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The Weekly Brief

Just a quick update in case you missed it.




Released on 16.02.2024







Accused of atrocities, fired from army, elected president: Prabowo’s unlikely rise. Why don’t they seem to care?


From being accused of grave human rights violations and booted from the military to winning Indonesia’s presidency, Prabowo Subianto has come far and risen high. Reliable quick poll results announced on Wednesday showed that the former army special forces commander beat Ganjar Pranowo and Anies Baswedan, receiving around 58% of the vote. The win for Prabowo, who used to be seen as a symbol of dictator Suharto’s long rule, is a turning point for Indonesia.


Read more: benarnews.org




Syrian returnees face 'gross human rights abuses': UN


Syrians returning to their war-torn country often suffer severe rights abuses, including torture and sexual violence, the UN said Tuesday, warning that women were particularly vulnerable. A report published by the United Nations rights office, based on dozens of interviews with returnees and former returnees, depicts "an extremely bleak picture" they face once back in Syria.


Read more: newarab.com





N. Korea threatens US envoy for NK human rights with insulting remarks


North Korea on Thursday released a barrage of harsh-worded insults against the U.S. special envoy for North Korean human rights who is visiting Asia on the occasion of the 10th anniversary of a landmark U.N. report on the North's rights abuses. The U.S. State Department earlier said Ambassador Julie Turner would visit South Korea and Japan from Monday through Feb. 22. Her visit came on the 10th anniversary of the release of the 2014 U.N. Commission of Inquiry (COI) report on the North's human rights violations.


Read more: koreatimes.co.kr





Pressure mounts on Volkswagen to exit China's Xinjiang region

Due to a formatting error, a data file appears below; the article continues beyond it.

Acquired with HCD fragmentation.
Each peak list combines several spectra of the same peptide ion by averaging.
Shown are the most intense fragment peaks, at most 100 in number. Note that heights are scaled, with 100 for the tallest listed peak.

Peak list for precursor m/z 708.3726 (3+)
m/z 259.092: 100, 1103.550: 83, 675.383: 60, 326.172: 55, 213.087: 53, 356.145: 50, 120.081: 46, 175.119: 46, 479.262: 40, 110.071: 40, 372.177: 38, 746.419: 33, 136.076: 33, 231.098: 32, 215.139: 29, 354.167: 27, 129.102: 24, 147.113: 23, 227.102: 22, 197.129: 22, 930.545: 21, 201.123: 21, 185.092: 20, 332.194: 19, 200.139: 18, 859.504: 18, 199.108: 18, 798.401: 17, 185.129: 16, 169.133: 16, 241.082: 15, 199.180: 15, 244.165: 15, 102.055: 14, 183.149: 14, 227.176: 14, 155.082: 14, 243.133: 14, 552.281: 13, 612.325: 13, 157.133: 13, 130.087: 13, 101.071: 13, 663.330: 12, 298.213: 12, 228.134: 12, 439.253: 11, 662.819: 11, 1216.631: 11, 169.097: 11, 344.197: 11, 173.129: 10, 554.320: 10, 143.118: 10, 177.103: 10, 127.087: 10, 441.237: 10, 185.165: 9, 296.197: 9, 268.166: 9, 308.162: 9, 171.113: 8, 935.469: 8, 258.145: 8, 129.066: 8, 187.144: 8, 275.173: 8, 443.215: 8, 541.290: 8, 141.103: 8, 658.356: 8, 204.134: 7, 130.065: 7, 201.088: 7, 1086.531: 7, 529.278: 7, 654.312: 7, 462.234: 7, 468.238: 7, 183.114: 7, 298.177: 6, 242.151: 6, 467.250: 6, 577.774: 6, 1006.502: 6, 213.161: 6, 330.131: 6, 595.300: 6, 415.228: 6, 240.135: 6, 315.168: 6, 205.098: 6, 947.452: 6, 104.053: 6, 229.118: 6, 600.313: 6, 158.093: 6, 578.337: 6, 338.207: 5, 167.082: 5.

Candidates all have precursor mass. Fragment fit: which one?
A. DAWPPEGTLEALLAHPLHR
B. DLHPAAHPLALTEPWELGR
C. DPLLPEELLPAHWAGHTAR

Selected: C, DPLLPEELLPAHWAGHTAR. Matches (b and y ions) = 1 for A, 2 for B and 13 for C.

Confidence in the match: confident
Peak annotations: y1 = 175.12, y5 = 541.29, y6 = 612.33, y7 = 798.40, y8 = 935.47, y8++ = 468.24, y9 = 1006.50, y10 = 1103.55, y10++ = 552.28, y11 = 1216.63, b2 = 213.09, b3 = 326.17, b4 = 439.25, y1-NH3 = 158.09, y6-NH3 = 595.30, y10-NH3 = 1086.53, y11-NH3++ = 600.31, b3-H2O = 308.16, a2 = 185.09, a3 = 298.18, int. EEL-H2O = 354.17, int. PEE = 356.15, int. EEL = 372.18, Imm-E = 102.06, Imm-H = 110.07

German automaker Volkswagen said Wednesday it was discussing the future of its activities in China's troubled Xinjiang province, following fresh allegations of human rights abuses. The Handelsblatt financial daily reported that forced labor may have been used to build a test track in Turpan, Xinjiang in 2019. VW said it had seen no evidence of human rights violations in connection with the project but that it would investigate any new information that came to the light.


Read more: japantimes.co.jp




Human Rights Center hosts UN high commissioner, launches digital open source investigations


The UC Berkeley Human Rights Center hosted United Nations, or UN, High Commissioner Volker Türk to officially launch the Berkeley Protocol on Digital Open Source Investigations in all the languages of the UN. This groundbreaking set of international guidelines aims to shape the use of social media and online content in investigations of war crimes and human rights violations. In his lecture, Türk pulled focus to the regional significance of the Berkeley Protocol, underscoring the importance of leveraging digital advancements as a tool to access rich new sources of information.


Read more: dailycal.org





EU postpones decision on proposed supply chain due diligence law


European Union countries have today postponed a decision on a proposed law which would require large companies to check if their supply chains use forced labour or cause environmental damage after Germany indicated it would abstain. A "qualified majority" of 15 EU countries representing 65% of the EU population is needed for the corporate sustainability due diligence directive (CSDDD) to proceed to a final vote in the European Parliament, where politicians are expected to support it.


Read more: rte.ie





Haiti: Human rights deteriorating as gang violence spreads


At least 806 people not involved in violent gang wars were killed, injured, or kidnapped in January – the bloodiest month in more than two years. Additionally, some 300 gang members were killed or injured, bringing the overall total of people affected to 1,108 – more than three times the number recorded in January 2023 – and each day brings more casualties. “Now, more than ever, Haitian lives depend on the deployment, with no further delay, of the Multinational Security Support Mission in Haiti (MSS), to support the National Police and bring security to the Haitian population, under conditions that comply with international human rights norms and standards”.


Read more: news.un.org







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